Max Whitlock spearheaded an incredible day at the World Artistic Gymnastics Championships as he regained his pommel horse world title while the Downie sisters both secured individual apparatus medals.
The Olympic champion clinched his third world crown on the pommel, after wins in 2015 and 2017, a score of 15.500 edging him ahead of Chinese Taipei’s Lee Chih-kai and Ireland’s Rhys McClenaghan, who scored 15.433 and 15.400.
After recovering from a small mistake at the start of his routine, the 26-year-old went on to produce an excellent performance to upgrade his silver from last year’s edition of the championships.
Despite having success on the world and Olympic stage, Whitlock was stunned at this victory and believes the standard on show in Stuttgart will drive him to further triumphs.
“This time for some reason I’m speechless, I feel so emotional,” Whitlock said.
“I can’t believe it and what I’m really pleased about is that I’ve done a clean routine apart from the first bit.
“I made a small mistake at the beginning which cost me a few tenths so hopefully I can work on that in the future and up it even more.
“At that time a million things are running through your head but one of the things was I need to make the rest of this routine the best one I’ve ever done in my life.
“It was a really tough final and because I was second up, I had the opportunity to watch because I was finished.
“The margins are tiny and that’s what really calls for more training, aiming for perfection and going and doing it again.”
Becky Downie claimed her first medal on the world stage with a scintillating silver on the uneven bars, finishing just behind Belgium’s Nina Derwael.
The elder of the Downie sisters competed second on the apparatus and had a nervous wait to find out if her score of 15.000 was enough to medal.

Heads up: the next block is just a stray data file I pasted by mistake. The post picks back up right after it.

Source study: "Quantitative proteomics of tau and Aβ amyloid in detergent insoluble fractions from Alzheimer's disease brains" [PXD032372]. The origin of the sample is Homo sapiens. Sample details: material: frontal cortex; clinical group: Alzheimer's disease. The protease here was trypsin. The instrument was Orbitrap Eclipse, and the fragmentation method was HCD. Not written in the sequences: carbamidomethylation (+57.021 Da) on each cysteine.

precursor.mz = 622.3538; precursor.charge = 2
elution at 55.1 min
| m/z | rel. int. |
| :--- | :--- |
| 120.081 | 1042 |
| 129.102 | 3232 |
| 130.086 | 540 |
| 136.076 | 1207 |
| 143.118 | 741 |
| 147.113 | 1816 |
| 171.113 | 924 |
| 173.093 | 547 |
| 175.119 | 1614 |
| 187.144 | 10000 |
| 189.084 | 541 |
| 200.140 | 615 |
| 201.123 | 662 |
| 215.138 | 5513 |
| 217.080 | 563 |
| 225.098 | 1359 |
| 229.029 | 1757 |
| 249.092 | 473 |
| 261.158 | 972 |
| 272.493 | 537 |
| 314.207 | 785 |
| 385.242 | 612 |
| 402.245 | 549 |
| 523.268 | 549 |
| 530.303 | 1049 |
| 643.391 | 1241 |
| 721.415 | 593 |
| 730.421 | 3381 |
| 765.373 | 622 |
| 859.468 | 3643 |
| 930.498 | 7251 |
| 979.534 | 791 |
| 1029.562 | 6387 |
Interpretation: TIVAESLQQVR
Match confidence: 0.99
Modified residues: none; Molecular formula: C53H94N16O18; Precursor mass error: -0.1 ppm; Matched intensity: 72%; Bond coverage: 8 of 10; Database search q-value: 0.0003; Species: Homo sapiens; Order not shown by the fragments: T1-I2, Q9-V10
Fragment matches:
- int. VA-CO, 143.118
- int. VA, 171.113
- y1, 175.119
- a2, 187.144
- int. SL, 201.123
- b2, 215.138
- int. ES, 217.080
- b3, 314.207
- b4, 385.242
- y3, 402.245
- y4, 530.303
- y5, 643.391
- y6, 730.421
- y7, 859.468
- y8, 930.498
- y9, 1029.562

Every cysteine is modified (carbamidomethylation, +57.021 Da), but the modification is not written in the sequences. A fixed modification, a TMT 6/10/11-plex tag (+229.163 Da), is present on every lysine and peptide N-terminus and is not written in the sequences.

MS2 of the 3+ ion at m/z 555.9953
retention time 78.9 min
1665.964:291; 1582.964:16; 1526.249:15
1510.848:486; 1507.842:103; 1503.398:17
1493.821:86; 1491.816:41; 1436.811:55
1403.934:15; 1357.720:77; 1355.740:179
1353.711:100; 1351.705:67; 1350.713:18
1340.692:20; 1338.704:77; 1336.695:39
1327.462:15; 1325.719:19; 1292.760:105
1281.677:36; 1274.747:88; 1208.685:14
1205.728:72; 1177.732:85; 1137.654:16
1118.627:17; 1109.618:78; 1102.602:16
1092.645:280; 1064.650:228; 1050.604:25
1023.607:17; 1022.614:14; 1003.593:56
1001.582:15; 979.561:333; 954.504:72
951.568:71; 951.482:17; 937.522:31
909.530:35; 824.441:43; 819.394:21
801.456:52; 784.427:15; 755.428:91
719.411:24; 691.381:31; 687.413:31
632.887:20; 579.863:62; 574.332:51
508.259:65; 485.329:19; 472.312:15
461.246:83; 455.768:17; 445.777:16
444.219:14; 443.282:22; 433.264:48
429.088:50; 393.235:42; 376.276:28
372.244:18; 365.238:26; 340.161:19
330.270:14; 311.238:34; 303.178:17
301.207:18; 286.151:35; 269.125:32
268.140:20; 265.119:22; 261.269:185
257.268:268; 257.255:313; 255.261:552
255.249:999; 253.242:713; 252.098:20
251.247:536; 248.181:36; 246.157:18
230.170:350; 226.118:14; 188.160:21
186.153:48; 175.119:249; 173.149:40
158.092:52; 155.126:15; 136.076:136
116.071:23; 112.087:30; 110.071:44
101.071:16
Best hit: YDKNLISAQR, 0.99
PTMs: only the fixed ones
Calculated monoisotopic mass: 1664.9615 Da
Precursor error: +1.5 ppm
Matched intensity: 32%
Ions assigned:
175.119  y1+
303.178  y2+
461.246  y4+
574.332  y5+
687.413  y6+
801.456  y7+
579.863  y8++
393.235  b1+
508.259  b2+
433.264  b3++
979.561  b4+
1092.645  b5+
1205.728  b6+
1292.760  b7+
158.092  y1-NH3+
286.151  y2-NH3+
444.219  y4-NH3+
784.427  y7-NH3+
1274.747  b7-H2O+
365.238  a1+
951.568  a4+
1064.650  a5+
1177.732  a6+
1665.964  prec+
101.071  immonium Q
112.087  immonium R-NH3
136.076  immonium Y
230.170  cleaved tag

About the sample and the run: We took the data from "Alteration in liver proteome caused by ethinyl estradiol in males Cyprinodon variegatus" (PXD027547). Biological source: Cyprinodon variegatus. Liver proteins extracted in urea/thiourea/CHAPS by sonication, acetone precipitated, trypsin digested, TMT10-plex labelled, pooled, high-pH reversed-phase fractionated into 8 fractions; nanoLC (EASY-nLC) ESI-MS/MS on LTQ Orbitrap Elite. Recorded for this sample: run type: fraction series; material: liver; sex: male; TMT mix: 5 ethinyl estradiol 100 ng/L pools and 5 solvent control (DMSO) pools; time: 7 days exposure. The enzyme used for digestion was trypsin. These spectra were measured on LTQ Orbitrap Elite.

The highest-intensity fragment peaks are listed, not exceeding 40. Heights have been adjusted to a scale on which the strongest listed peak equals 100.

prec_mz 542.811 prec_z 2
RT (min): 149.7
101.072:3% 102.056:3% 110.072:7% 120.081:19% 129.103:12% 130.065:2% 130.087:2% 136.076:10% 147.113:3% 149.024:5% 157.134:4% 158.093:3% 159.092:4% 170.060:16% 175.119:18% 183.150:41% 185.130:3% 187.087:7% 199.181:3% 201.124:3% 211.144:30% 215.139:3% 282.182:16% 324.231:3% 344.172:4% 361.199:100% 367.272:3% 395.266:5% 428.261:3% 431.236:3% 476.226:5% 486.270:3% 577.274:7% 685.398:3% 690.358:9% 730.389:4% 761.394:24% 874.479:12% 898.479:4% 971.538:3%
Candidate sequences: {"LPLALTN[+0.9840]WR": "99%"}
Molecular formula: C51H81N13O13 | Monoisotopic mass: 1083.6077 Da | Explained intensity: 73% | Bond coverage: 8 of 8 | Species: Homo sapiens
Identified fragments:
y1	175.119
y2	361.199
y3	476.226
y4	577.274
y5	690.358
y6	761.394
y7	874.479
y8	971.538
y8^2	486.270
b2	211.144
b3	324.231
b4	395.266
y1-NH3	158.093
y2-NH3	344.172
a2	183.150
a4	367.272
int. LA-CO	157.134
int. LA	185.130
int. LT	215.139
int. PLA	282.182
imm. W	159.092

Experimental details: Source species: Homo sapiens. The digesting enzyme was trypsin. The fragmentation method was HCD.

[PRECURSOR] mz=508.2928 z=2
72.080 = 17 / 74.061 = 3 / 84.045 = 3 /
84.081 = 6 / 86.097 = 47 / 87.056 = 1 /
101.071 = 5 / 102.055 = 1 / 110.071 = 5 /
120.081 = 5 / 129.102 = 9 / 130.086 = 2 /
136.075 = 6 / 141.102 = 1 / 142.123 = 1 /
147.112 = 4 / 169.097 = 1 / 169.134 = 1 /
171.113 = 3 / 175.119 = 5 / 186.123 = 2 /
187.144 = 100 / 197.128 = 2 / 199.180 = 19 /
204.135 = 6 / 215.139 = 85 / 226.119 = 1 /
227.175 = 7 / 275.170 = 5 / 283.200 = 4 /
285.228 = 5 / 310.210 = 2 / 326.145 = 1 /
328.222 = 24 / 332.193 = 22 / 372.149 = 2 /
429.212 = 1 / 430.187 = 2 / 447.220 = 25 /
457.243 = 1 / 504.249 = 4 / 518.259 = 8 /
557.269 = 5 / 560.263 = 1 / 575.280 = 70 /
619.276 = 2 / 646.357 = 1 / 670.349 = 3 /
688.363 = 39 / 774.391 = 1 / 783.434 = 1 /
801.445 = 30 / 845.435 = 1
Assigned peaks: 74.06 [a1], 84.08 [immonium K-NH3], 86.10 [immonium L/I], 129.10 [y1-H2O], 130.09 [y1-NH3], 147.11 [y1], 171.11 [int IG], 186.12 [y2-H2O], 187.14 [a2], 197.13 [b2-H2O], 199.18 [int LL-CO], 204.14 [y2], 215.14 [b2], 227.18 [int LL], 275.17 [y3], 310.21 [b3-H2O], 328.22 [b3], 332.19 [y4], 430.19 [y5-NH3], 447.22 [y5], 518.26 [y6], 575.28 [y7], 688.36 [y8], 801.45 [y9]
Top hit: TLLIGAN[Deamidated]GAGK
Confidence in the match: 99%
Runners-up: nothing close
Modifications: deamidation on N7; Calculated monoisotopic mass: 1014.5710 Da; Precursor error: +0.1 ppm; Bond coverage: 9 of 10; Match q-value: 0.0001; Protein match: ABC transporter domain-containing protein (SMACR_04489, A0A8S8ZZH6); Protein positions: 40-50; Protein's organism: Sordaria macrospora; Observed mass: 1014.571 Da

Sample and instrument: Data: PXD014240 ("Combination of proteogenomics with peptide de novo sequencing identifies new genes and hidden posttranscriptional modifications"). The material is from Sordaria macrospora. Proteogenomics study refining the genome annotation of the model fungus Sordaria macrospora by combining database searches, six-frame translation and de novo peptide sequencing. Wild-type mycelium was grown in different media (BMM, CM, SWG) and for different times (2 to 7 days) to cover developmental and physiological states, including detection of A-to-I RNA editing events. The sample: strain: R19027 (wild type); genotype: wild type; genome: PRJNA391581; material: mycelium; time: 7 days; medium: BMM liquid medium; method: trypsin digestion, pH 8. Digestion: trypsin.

After undergoing ankle surgery last year, the two-time European champion was amazed she had finally achieved a dream in what could be her last World Championships.
“It means so much, it’s taken so many years and I just can’t believe I’ve done it,” the 27-year-old said.
“That’s a routine I’ve been working on for so long and I did a medium routine in team finals, so at each competition here I’ve upped my game and I’m super happy.
“I didn’t know if this was going to be my last worlds, so I’ve put my heart and soul into it. I always do but it’s not always quite gone my way but to finally have done it, it’s amazing.”
Meanwhile younger sister Ellie secured bronze with a score of 14.816 from her two vaults and became the first British woman to ever medal on the apparatus.
In the team final, earlier in the week, the 20-year-old could only contribute in certain events as she was worried about an injury, so she was thrilled to bounce back with a world medal.
“I’m over the moon! I don’t even have words right now,” said the younger Downie.
“I was up first and had to wait for everyone to go and I was just hoping they would go below me.
“I’ve been on a rollercoaster this week with so many ups and downs but to finish like this it’s unreal.”
Elsewhere, the other British representative on the first day of apparatus finals was Dominick Cunningham who finished eighth in the floor final.